[f] We believe the Supreme Saint is the Blessed Virgin Mary, for she is
the enemy of the devil (Gen.3v15);
the Mother God in His Human Incarnation (Lk.1v43);
sinless (Immaculate) from her conception in her mother’s womb: full of grace (Lk.1v28);
the spiritual mother of Christ’s disciples (Jn.19v27; Rev.12v17)
our intercessor (Jn.2v3);
blessed above all women (Lk.1v41)
and Queen of Heaven (Rev.12v1 -it was always the mother of Israel’s kings who reigned as their Queen, 1 Kings 2:10-25, not one of their [many!] wives).

[g] We believe in Heaven and Hell because Christ spoke of them (Matt.25v46), and because there has to be a place in eternity for those who have chosen God and for those who have rejected God.

[h] Heaven is the enjoyment of God’s eternal life, love, happiness and peace; hell is all opposites: a situation of eternal hatred, turmoil and despair. That said, we believe God does not ‘send anyone to hell’; those who go to Hell are those who reject God by choosing to live contrary to His Ten Commandments. God’s judgement is the ratification of a decision they made by their ‘lifestyle choices’  -their refusal to conform their character to His.

[i] We believe grace is the indwelling of God in the human soul (1,Jn.2v24); that it is an intimate, spiritual union with Him. Grace is built by the Sacraments, prayer, purity and good deeds; sin is built by self-direction and by ungodly entertainments which feed the mind on promiscuity, vulgarity, violence, the occult etc. Prayer is essential because it is our conversation with God: we cannot be on good terms with someone to whom we do not speak. 


  1. A few years ago, a friend of mine, an orthodox Jew, sighed and told me, "I wish I knew why we are here and what meaning there is to our being here"...(my paraphrase). I automatically responded, "We are here to know God, to love Him, to serve Him in this life and to be happy with Him in the next. My friend was startled and asked me how I came up with that. I responded that it was the first thing I remember being taught in my Catholic Faith. ...the conversation then moved on to other things.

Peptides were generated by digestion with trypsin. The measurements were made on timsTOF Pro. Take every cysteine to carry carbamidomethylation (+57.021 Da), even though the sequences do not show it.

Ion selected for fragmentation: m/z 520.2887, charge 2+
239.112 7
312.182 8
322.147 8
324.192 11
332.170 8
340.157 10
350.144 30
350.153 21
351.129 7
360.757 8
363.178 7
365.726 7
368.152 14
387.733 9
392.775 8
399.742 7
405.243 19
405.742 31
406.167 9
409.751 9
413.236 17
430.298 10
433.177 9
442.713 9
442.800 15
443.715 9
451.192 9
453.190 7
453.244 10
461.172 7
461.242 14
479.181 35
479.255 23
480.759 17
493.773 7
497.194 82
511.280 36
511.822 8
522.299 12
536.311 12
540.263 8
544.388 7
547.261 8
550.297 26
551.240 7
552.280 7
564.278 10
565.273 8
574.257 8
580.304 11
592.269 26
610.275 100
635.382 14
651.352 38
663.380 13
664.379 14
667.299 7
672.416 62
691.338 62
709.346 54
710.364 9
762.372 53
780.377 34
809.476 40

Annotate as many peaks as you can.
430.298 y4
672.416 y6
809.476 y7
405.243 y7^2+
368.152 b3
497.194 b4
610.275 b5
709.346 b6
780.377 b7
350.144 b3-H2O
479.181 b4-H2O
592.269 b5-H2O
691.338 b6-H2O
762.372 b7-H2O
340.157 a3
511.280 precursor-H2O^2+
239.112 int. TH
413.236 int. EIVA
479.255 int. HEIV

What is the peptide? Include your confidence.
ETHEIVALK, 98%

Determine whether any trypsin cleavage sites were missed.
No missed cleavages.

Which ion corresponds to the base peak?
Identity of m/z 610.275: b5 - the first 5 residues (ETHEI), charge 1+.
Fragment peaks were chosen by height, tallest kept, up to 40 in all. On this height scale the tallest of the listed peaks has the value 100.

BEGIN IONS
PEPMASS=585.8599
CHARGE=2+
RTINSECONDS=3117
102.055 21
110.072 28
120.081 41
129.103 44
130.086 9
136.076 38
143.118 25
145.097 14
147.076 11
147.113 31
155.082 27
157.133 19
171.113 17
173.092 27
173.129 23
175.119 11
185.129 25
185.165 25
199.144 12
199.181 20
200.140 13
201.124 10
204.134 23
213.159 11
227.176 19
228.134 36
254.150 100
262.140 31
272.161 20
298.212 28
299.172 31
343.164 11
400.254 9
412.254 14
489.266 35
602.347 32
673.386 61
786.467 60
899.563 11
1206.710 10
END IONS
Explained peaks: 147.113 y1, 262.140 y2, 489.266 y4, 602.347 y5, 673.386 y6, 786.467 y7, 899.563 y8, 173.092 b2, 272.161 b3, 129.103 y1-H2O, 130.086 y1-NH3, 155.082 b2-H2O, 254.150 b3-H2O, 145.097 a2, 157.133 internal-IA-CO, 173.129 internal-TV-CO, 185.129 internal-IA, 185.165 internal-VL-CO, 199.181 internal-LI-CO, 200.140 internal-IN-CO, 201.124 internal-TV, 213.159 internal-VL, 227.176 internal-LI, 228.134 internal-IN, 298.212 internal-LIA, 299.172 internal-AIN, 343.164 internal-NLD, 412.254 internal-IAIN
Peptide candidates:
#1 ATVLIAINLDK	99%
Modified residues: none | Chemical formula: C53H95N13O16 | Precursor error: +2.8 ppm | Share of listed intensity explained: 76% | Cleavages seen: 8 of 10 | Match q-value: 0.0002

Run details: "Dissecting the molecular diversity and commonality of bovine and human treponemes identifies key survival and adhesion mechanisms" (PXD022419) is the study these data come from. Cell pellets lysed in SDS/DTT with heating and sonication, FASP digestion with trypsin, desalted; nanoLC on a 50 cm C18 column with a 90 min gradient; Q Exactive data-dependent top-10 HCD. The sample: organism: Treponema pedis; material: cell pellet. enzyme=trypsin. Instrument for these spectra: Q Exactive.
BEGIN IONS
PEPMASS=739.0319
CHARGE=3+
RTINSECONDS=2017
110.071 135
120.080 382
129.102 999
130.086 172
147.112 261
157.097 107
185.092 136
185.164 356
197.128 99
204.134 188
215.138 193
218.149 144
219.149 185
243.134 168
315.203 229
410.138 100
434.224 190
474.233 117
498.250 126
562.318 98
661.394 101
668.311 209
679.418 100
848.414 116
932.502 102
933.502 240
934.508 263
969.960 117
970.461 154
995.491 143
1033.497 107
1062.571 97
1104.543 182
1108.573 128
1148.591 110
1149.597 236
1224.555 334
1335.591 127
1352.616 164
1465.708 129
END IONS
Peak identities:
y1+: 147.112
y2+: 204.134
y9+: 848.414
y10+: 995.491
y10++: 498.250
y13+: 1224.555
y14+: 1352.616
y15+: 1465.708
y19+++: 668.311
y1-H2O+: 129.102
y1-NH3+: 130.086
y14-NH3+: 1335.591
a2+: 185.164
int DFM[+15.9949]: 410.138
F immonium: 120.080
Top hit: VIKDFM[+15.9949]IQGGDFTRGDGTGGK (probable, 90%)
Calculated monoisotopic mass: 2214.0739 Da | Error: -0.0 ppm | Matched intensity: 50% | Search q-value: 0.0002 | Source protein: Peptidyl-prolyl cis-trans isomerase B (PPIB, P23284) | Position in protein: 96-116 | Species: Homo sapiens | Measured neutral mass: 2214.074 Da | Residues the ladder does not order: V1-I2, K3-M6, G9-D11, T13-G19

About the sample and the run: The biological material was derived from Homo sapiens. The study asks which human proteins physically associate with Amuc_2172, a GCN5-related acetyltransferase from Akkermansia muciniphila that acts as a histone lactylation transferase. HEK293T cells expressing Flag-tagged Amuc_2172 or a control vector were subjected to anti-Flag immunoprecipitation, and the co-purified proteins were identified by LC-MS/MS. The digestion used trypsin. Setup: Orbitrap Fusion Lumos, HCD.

From my orthodox friend, I learned a lot about how the Jewish people have suffered. ...especially in the Holocaust of WWII. I think what the Jewish people suffered during that time has marked them...not only that generation but all generations from then on. My friend is definitely marked by the Holocaust I think, even though it is at least a generation removed.

    Interestingly enough, when I mentioned the "Holocaust of abortion" in another conversation, my friend got extremely angry with me, saying that there is only ONE holocaust, and nothing can compare with that. I did not argue. Not sure I agree with that though, but then, I did not live, or have relatives live through that Holocaust. ...but I am living through this "holocaust", where the most vulnerable, the unborn, are unprotected.'s practically difficult to give these young pre-born babies shelter and a place to many did for the Jews who were persecuted. And more recently, another 'holocaust' has been added: assisted euthanasia for the old, the sick and the dying.